By Michele Siekerka
Governor Phil Murphy’s proposed $48.9 billion budget for FY23 is the largest budget in our state‘s history, 41% more than when he took office in 2018 and 5 .4% more than exercise 22.
Yet for all that spending — bolstered by federal stimulus, billions in borrowing, and outperforming revenue from higher business taxes — only 0.1% of the budget is allocated to small business relief. .
In fact, the $50 million credit for the Main Street Takeover Funding Program — while truly appreciated — will only go to small businesses that lease new space or add capital costs. .
Governor Murphy often says – and we totally agree – that small businesses are the lifeblood of New Jersey’s economy. When you consider the following factors that are hindering their success, it is clear that our job creators need much more support from this budget:
- New Jersey has lost nearly a third of its small businesses during the pandemic. Many of those who survived are still struggling and are now facing skyrocketing inflation, rising energy costs, labor shortages, rising wages and chain issues. supply.
- NJBIA’s recently released 2022 Business Climate Analysis shows that New Jersey again lags the rest of the region in business climate, with the highest corporate tax rate, state sales tax, property tax rate – and the second highest income tax rate – between neighboring states.
- While we were happy to see no new taxes under the proposed budget, the reality is that New Jersey businesses are facing nearly a billion dollars in unemployment insurance tax hikes in three years for an unemployment crisis that they did not create. These are additional taxes on jobs, not income or profits.
- The proposed ANCHOR property tax relief program — which the governor says will bring affordability to many — excludes any relief for businesses when they pay nearly half of total property taxes in the state.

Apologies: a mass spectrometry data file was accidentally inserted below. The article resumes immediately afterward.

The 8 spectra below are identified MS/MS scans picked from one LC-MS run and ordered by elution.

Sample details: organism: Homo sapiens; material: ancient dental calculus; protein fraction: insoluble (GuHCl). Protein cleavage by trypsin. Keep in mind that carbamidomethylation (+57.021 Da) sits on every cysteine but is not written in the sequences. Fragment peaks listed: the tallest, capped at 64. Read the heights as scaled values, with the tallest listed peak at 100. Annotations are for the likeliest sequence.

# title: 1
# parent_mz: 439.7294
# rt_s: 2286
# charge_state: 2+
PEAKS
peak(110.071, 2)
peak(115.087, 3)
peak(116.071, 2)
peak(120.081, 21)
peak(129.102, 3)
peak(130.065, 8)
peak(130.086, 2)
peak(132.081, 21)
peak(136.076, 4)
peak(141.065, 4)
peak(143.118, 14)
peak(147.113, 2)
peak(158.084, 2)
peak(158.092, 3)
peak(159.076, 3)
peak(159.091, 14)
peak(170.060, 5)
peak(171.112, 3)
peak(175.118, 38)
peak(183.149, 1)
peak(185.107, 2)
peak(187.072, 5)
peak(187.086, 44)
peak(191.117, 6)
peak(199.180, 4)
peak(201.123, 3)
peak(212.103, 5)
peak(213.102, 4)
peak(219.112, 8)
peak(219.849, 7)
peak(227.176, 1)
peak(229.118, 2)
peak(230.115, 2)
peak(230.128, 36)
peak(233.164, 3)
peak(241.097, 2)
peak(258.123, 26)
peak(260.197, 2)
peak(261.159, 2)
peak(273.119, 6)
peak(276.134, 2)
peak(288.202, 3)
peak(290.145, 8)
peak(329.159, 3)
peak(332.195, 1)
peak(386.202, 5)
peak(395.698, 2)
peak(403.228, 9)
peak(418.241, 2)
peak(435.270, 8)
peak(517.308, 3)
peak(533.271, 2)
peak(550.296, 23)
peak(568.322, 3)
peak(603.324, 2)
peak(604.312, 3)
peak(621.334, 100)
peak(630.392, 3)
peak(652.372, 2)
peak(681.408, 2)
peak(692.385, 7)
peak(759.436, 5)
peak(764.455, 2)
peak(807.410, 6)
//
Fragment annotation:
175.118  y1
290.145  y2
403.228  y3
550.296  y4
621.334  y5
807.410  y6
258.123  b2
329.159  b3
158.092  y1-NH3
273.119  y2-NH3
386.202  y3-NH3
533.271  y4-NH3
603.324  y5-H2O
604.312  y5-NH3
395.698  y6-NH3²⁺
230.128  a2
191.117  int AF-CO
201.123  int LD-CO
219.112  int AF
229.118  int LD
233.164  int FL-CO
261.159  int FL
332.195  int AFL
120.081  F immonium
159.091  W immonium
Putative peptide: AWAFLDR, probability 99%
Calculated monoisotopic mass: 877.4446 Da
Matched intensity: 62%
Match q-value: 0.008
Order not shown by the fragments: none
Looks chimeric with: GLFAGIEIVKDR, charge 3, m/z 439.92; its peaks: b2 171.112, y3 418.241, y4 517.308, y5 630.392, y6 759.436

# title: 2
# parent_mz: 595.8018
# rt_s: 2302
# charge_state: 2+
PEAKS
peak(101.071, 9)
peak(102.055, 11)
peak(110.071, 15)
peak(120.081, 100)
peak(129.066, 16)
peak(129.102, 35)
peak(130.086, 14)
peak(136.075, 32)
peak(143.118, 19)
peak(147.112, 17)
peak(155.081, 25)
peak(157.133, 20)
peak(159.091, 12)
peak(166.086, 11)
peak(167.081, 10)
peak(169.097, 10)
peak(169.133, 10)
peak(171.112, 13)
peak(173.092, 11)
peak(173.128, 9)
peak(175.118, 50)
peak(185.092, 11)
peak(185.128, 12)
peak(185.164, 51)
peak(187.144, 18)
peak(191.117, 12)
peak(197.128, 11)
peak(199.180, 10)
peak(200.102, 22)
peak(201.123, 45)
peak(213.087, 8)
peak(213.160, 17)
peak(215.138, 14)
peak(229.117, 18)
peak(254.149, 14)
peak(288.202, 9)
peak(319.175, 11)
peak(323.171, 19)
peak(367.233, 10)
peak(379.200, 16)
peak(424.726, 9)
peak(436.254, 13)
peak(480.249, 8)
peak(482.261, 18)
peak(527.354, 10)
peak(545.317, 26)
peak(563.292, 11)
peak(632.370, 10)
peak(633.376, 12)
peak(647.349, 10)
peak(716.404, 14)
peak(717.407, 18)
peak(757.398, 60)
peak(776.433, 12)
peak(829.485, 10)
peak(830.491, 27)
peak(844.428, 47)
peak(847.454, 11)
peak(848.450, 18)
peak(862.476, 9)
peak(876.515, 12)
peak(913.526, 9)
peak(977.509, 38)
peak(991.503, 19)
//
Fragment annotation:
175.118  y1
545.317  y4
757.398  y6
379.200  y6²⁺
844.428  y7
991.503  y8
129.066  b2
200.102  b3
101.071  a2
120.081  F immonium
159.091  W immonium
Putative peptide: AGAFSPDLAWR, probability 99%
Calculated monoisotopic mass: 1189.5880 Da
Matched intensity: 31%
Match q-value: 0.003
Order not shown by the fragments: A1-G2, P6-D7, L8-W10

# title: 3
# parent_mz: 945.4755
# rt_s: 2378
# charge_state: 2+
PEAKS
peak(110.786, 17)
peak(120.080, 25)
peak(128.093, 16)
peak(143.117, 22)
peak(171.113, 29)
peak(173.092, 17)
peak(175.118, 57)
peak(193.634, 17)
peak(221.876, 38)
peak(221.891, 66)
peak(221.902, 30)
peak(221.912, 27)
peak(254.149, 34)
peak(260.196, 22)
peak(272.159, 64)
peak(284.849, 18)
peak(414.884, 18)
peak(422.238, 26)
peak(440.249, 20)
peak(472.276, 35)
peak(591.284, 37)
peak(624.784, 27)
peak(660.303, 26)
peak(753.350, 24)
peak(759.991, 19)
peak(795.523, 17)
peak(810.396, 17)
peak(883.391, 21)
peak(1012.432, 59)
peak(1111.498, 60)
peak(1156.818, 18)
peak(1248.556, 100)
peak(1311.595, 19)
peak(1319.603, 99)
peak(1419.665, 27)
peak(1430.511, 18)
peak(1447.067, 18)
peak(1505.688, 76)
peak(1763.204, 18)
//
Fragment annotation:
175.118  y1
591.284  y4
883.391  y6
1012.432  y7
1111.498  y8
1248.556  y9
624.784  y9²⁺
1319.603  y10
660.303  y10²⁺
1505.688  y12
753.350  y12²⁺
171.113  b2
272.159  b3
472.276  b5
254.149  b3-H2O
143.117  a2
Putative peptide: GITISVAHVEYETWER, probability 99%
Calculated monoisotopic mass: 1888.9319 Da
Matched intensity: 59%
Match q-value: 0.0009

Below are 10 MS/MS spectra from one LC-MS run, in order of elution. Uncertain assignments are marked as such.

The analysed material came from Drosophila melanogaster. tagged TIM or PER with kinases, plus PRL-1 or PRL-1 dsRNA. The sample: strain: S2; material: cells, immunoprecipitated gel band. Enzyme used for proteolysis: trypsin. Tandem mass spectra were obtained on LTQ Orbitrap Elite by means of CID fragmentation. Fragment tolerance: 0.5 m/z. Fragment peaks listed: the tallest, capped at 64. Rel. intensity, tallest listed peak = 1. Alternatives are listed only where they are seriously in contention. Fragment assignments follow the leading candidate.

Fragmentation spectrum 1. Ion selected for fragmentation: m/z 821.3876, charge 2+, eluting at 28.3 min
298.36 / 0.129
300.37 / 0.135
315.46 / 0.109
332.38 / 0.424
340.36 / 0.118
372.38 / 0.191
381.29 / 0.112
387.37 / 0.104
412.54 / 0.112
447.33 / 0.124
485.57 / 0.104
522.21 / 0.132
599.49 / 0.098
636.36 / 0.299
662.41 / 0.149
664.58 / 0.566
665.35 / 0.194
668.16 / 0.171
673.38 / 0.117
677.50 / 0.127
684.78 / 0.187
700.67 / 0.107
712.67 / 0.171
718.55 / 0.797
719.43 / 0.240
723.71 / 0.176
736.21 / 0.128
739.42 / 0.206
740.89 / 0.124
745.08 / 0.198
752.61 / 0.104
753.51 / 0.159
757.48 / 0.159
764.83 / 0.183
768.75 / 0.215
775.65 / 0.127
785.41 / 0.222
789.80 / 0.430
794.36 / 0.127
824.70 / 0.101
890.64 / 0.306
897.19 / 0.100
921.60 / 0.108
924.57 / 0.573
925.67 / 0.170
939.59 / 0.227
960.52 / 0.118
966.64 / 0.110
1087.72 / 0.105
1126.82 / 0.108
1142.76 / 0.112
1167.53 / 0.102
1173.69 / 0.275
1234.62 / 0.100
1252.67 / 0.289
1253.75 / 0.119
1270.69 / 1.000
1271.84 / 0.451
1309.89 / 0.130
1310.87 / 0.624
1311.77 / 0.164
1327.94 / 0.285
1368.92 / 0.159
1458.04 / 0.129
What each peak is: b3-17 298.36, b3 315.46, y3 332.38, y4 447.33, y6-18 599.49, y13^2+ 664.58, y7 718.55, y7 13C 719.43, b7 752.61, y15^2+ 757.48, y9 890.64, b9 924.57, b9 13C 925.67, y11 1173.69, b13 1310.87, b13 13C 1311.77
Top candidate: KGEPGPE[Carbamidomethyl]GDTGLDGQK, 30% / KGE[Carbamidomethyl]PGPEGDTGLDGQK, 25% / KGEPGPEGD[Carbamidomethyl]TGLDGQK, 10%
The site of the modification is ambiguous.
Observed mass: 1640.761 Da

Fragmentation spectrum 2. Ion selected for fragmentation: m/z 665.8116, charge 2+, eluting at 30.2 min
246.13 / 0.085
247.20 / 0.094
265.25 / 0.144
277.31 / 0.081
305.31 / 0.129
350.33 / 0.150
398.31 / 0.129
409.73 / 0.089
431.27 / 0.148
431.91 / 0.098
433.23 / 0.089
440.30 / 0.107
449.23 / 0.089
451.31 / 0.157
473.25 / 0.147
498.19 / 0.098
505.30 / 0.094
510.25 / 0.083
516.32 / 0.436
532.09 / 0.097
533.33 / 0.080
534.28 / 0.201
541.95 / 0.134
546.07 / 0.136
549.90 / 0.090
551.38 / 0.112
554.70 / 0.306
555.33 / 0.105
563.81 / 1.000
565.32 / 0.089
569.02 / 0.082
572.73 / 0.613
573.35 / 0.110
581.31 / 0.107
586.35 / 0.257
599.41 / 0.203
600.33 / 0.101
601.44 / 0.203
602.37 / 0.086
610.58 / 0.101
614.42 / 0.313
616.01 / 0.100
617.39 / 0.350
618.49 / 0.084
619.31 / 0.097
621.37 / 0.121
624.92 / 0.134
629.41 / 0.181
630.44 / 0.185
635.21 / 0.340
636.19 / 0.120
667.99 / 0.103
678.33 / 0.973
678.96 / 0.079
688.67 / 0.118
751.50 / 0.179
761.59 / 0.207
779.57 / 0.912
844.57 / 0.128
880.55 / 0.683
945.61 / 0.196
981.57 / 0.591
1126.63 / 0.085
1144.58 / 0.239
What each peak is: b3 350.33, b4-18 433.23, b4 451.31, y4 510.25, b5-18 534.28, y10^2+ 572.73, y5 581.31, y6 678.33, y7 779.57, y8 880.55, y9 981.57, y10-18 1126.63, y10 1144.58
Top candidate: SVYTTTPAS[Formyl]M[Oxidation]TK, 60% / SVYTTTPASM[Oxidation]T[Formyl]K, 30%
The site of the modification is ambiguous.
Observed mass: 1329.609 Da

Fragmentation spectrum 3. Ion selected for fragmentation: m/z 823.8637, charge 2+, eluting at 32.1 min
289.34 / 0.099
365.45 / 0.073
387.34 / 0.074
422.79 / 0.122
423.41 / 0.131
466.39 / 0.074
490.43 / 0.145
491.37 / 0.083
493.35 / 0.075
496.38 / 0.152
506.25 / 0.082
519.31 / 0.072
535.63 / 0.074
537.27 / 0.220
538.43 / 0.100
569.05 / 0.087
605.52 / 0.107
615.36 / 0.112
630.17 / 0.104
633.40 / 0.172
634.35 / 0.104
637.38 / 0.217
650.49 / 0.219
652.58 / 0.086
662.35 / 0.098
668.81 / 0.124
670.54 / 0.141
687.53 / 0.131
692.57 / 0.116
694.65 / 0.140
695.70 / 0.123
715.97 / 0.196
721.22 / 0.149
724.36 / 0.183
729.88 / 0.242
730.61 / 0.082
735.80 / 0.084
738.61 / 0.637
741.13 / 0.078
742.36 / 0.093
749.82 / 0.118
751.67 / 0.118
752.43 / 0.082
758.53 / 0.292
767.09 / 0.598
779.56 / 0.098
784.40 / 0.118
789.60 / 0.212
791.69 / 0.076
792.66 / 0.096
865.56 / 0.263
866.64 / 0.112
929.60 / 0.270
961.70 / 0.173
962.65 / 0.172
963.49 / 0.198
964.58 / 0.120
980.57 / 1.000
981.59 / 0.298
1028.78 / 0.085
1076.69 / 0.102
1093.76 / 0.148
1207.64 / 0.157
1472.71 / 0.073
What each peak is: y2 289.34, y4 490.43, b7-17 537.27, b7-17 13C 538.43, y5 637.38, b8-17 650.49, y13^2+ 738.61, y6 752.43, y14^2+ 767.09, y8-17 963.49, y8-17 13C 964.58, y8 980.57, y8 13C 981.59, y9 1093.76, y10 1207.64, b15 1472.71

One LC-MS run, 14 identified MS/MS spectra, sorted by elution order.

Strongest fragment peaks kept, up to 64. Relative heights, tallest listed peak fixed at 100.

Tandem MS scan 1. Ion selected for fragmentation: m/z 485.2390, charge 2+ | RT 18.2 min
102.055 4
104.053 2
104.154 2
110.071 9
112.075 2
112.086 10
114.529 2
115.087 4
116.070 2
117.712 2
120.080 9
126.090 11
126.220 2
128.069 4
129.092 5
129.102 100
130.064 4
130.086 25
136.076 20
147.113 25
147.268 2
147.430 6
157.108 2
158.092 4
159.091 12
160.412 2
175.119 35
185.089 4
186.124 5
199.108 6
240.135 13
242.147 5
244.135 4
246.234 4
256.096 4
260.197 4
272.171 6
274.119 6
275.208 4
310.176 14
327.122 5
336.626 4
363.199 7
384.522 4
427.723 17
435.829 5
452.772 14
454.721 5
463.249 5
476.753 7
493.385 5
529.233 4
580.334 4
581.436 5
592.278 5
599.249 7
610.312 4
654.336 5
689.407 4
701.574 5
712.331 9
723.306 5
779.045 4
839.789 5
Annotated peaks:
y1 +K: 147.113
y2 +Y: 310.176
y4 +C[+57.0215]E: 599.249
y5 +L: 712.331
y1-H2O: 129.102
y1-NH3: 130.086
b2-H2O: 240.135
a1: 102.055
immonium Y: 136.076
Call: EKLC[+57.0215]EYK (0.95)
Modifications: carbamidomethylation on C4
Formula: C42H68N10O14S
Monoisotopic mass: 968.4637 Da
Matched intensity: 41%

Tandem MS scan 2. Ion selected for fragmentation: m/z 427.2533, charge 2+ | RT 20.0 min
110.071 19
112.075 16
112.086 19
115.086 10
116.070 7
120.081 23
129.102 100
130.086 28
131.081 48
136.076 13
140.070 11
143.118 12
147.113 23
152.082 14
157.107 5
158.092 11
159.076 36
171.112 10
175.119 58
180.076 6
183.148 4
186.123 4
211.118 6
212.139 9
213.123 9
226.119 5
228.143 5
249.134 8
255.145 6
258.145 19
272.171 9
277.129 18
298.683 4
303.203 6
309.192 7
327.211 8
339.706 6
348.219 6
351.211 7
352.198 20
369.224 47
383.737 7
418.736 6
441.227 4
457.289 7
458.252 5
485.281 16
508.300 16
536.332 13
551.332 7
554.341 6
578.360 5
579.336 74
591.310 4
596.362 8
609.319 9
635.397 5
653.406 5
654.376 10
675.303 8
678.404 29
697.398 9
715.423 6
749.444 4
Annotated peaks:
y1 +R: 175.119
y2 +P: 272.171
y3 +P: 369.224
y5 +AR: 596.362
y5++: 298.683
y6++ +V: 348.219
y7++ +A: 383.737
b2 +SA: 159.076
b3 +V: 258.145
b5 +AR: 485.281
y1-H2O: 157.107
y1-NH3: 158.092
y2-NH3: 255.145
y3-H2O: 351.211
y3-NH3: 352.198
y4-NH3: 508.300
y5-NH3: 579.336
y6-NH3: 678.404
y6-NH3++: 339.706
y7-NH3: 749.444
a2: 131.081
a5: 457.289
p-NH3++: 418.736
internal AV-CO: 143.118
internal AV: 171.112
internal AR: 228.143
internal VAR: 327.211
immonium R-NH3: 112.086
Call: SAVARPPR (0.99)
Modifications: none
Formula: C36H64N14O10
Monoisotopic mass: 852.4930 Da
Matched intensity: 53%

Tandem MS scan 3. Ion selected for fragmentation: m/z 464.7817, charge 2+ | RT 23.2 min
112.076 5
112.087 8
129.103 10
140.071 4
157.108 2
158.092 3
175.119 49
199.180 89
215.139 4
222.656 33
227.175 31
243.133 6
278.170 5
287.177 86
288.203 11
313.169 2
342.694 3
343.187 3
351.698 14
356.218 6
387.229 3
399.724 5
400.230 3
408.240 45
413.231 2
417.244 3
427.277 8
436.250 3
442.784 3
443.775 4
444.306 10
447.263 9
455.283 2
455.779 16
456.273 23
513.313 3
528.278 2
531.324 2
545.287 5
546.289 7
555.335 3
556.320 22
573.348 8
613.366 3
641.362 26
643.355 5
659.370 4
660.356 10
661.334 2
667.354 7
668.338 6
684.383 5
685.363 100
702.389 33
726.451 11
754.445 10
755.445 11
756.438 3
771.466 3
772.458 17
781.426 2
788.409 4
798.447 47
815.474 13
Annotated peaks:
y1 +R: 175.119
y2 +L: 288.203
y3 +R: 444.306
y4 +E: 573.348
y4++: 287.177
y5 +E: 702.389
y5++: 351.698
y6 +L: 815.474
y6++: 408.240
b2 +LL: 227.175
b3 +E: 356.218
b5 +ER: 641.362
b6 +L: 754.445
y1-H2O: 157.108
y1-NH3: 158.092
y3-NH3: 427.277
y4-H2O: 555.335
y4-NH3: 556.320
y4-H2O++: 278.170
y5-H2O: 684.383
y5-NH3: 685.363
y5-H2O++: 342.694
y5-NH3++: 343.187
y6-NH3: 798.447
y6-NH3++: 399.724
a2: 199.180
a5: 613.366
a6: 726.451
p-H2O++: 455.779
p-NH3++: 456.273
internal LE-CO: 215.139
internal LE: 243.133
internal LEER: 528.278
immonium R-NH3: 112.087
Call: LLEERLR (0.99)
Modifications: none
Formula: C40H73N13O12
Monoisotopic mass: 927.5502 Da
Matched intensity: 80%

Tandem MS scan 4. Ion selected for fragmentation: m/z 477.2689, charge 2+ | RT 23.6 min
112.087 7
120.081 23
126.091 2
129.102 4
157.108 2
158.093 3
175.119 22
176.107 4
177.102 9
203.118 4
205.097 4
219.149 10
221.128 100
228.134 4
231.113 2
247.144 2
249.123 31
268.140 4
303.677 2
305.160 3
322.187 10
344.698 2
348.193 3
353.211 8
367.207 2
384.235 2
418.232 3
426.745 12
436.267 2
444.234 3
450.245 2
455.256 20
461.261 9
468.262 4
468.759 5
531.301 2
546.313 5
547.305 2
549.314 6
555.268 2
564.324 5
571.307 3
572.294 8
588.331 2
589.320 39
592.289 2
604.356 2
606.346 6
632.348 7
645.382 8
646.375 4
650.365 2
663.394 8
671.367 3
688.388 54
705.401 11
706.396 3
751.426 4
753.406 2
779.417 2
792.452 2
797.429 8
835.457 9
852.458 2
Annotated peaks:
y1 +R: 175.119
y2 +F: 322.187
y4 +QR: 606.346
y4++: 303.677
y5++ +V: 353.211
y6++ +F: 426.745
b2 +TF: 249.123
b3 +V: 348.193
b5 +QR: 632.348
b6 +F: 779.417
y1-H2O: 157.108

To further address the needs of small businesses in New Jersey, the NJBIA supports two current bills that directly address small business affordability. Bill S-733 would save employers more than $300 million in unemployment insurance premium increases, without using federal relief funds.
Another bill, S-330, would provide property tax relief to residents AND businesses by increasing the amount of funding distributed to municipalities from the energy tax fund. It has already been adopted unanimously by the entire Senate.
We urge that these bills be part of the budget conversation as the Governor and Legislature work toward a final budget for FY23.
But we also respectfully ask the governor and our policymakers to have greater recognition of the need and benefits of investing in business, rather than making it a national exception for costly taxes and regulations often in the middle preciously small margins. These are investments in jobs and job creation, which help employ people with competitive wages and galvanize our economy.
We could use the boost. Opportunity Insights Economic Tracker reports that the number of small businesses open in New Jersey has declined nearly 13% since January 2020. And fewer businesses means fewer jobs.
There’s no denying that “affordability” is the buzzword in New Jersey. But small businesses, the very fabric of our communities, should not be left out of these conversations. They, as much as any constituency, need immediate financial accessibility. But so far for them, this budget is a swing and a dud.
Michele Siekerka is President and CEO of New Jersey Business and Industry Association.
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